Early Career: Celebrating Women and Girls in Science

Editor’s Note: Thank you to Beyond Benign for allowing us to share these exceptional interviews with some of the many inspirational women in science.

In recognition of International Day of Women and Girls in Science, Beyond Benign’s Executive Director, Dr. Amy Cannon, spent time talking with extraordinary women scientists who share their passion for science, green chemistry and sustainability. Their varying backgrounds demonstrate to us the immense talent and vision women are contributing to science. We hope you enjoy these fireside chats.

4567c0da-b425-46ac-9323-f11f2734eab5Kate Horspool, Ph.D.
Program Director, Chemistry
Sustainable Business & Innovation
Nike

Education: 
BS, Chemistry, George Mason
Ph.D., Physical Chemistry, Northeastern University

What do you believe is one of our society’s greatest challenges in sustainability today?
I think there are opportunities to make sustainable advances, but we need to be better at incentivizing businesses to take risks to try something new and to share between industries. And consumers need to be educated that if a company is taking a risk to do something new and different to impact sustainability, then to give them credit by choosing the greener option.

Tell us about your work in green chemistry and/or sustainability.
I am the Program Director for Chemistry in the Sustainable Business Innovation Group at Nike. It is an amazing group of people who are committed to making a difference in the Nike product. Whether it’s in recycled materials or in the chemistry we use or in manufacturing processes, the team is committed to decreasing our footprint and making the best product we can. Specifically, what I do is look at at all chemistries, including how we use chemistry in our supply chain for footwear and apparel and equipment. I help to provide direction to the business on what chemistries we could innovate to get out of and which chemistries are better chemistry options for our manufacturing processes season product lines.

How does your work contribute to sustainability?
I think when people think of chemistry they think of the drum of chemistry and the immediate hazard to the environment and the factory worker. One of the things that we consider when we look at chemistry is recyclability—or the life cycle of the product from a high level view of the chemistry. We look at how the chemistry affects the product and ask if we being intentional. So, the chemistry is not just the drum of chemistry but how it affects the product from the day the product is made to the day it’s put into the landfill.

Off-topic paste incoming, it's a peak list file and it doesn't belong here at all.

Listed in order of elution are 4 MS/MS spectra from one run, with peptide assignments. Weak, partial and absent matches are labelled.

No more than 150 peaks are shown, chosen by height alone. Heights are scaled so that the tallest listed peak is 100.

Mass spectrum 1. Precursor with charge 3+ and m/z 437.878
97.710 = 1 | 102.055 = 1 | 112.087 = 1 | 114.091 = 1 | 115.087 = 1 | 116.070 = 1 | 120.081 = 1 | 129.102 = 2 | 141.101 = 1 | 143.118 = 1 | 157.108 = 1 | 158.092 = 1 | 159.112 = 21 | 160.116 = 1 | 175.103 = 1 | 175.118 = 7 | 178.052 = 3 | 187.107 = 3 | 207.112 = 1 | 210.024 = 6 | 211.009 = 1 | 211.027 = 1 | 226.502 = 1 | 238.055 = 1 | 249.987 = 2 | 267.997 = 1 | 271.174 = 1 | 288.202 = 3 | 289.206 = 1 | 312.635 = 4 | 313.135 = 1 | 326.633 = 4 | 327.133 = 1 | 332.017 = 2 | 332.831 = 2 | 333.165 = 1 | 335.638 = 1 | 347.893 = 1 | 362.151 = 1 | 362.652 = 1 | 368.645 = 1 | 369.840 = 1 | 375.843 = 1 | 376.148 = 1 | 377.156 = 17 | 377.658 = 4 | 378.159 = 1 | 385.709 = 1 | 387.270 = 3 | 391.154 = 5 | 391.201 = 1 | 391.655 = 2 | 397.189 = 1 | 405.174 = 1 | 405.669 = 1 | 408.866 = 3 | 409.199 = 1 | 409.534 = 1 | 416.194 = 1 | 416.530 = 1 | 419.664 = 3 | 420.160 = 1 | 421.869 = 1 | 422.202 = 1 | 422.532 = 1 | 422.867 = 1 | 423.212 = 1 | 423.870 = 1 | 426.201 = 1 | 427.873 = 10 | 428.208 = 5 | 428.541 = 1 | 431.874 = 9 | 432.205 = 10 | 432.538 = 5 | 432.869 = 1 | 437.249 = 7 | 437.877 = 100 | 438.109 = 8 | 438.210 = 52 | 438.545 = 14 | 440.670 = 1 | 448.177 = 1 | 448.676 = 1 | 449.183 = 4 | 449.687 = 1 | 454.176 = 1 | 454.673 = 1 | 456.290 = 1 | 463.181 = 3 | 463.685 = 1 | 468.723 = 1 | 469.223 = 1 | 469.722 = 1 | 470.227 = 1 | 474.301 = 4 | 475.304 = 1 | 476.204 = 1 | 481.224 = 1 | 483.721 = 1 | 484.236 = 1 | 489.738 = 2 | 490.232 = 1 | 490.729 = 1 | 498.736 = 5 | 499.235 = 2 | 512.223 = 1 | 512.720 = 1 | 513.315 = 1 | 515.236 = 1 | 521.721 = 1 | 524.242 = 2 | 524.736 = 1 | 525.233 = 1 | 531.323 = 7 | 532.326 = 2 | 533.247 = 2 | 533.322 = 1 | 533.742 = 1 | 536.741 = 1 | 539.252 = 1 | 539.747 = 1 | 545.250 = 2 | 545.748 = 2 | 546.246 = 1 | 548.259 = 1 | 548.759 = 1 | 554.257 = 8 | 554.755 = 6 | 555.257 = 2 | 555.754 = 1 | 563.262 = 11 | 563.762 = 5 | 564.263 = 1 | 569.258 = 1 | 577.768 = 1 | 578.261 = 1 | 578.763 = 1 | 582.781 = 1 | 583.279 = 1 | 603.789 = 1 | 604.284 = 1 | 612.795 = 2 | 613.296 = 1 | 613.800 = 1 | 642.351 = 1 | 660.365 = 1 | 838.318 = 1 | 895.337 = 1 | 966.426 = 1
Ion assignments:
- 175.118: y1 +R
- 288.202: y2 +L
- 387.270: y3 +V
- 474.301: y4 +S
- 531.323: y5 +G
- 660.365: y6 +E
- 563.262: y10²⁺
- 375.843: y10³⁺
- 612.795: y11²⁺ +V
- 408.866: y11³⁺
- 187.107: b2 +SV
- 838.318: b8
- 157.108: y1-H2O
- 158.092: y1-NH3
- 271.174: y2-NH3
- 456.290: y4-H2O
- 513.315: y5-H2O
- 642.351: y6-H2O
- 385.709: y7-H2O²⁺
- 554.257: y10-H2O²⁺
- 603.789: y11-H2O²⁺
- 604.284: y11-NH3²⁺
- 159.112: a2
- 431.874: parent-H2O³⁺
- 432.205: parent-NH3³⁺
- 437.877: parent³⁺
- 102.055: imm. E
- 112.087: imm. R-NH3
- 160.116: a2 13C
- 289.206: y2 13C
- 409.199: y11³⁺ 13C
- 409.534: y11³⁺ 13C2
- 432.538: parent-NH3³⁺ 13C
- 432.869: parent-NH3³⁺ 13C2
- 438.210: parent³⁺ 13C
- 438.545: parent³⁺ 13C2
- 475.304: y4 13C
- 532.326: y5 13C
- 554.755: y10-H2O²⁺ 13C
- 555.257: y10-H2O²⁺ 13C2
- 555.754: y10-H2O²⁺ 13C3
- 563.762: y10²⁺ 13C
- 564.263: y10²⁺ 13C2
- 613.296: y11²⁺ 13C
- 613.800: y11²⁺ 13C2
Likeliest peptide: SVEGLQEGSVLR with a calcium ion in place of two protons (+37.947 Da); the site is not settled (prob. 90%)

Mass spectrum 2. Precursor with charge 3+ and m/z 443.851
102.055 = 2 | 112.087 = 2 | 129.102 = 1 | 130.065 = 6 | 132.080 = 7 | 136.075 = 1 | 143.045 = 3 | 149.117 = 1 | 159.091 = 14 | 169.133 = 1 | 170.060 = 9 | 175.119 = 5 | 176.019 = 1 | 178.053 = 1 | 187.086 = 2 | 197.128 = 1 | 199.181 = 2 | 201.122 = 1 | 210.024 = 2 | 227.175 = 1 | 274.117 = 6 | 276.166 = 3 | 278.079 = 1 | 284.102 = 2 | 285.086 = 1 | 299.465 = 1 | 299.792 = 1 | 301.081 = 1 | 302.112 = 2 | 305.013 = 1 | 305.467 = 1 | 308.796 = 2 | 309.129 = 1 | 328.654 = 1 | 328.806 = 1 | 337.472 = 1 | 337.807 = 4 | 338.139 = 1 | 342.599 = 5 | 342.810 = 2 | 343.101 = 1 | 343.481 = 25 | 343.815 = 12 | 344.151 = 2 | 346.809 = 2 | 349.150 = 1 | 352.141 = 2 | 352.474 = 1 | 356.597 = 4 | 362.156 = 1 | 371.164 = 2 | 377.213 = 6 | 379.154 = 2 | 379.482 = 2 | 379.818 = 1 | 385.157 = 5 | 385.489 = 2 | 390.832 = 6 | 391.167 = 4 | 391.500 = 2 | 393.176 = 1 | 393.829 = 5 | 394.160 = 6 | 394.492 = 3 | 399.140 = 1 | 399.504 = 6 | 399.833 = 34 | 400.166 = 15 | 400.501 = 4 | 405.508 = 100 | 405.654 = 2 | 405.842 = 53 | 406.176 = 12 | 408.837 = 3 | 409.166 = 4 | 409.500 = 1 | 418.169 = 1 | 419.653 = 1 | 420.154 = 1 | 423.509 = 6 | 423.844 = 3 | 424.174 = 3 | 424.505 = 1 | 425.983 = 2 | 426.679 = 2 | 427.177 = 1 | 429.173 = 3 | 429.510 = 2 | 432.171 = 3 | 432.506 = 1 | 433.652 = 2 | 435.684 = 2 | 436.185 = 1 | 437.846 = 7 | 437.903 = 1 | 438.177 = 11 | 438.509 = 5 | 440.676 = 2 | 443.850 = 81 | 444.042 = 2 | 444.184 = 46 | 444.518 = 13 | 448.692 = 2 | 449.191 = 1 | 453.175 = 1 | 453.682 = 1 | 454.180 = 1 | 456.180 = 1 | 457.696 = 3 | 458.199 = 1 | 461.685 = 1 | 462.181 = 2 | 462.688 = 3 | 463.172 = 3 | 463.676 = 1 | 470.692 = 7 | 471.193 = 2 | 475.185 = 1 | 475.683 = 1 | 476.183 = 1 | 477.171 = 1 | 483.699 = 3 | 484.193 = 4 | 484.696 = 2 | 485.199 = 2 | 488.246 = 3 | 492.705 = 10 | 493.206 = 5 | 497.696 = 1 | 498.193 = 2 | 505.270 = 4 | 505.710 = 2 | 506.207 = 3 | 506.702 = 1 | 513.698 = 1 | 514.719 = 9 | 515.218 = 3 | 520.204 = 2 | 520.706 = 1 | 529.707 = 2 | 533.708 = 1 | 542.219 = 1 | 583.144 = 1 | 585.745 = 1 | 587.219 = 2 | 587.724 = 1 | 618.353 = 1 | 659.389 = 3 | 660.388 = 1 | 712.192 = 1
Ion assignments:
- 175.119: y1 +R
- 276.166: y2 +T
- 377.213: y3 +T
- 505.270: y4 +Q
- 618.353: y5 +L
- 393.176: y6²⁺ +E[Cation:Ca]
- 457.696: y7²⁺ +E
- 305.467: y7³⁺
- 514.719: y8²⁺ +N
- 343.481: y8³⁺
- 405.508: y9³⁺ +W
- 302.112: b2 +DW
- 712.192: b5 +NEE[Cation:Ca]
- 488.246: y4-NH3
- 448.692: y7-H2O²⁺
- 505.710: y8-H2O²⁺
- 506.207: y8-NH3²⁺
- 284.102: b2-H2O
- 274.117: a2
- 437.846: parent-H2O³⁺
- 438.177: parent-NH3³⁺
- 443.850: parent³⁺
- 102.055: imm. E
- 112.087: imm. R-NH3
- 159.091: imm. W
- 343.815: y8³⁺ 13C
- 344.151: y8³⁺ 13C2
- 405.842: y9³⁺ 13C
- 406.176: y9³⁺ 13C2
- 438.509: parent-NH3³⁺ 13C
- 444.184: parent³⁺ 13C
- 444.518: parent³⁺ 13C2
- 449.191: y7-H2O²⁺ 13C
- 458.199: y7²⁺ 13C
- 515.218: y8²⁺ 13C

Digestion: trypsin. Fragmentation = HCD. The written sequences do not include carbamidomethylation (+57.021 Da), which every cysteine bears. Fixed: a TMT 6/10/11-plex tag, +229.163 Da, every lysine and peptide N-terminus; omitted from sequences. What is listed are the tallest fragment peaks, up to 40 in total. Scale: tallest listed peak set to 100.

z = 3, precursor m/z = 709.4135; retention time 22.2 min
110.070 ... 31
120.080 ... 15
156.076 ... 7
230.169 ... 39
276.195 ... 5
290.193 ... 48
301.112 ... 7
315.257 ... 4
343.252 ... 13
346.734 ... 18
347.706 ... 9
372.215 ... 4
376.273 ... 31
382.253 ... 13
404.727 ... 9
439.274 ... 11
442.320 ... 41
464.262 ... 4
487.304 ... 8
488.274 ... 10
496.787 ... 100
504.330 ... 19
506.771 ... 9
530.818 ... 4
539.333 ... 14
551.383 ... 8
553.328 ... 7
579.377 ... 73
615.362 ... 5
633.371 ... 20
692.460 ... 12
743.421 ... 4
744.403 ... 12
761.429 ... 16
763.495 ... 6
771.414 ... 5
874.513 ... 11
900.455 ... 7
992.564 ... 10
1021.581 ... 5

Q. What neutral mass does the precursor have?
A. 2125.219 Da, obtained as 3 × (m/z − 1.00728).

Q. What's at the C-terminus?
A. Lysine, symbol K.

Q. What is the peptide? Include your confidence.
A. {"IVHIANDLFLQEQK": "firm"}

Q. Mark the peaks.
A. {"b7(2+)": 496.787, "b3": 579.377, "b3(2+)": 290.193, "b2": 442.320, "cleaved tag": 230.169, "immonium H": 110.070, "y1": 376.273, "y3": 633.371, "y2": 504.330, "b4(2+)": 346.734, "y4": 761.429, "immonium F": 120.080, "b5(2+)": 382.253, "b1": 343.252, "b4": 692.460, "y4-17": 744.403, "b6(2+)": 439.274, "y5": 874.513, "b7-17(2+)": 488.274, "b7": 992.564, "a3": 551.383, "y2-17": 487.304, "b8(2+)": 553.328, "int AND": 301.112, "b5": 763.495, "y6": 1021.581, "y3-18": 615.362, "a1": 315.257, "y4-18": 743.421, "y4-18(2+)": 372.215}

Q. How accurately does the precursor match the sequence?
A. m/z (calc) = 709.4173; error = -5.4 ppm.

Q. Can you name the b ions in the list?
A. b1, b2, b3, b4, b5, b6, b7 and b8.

What is the most exciting or satisfying part of your job?
Seeing our products on store shelves or being out in our supply chain or factory phase and knowing I contributed to making them better is really exciting. It is amazing to encounter an athlete on Nike’s campus endorsing a product that I influenced through chemistry. He probably has no idea that we changed chemistry 1 for chemistry 2, but does recognize the product feels and looks great and is meeting expectations. That is super cool. From the satisfying standpoint—I am coach 9 and 10 year old girls with the nonprofit Girls on the Run. I love watching their faces when they learn that I’m a Ph.D. in chemistry, because apparently I don’t look like what they think a Ph.D. in chemistry looks like. And, then it kind of blows their mind when I tell them I’m a chemist at Nike.

Have you had a mentor, or educator that was particularly inspirational whom helped to influence your career choices?
When I started to working for NAVAIR our department Stephen Spadora was amazing.He was really good at the balance of pushing the envelope and changing the manufacturing environment while understanding all the different groups affected by a change. He demonstrated how to listen and address legitimate concerns. It was not about forcing change rather to obtain buy-in and to get buy-in requires listening and addressing concerns.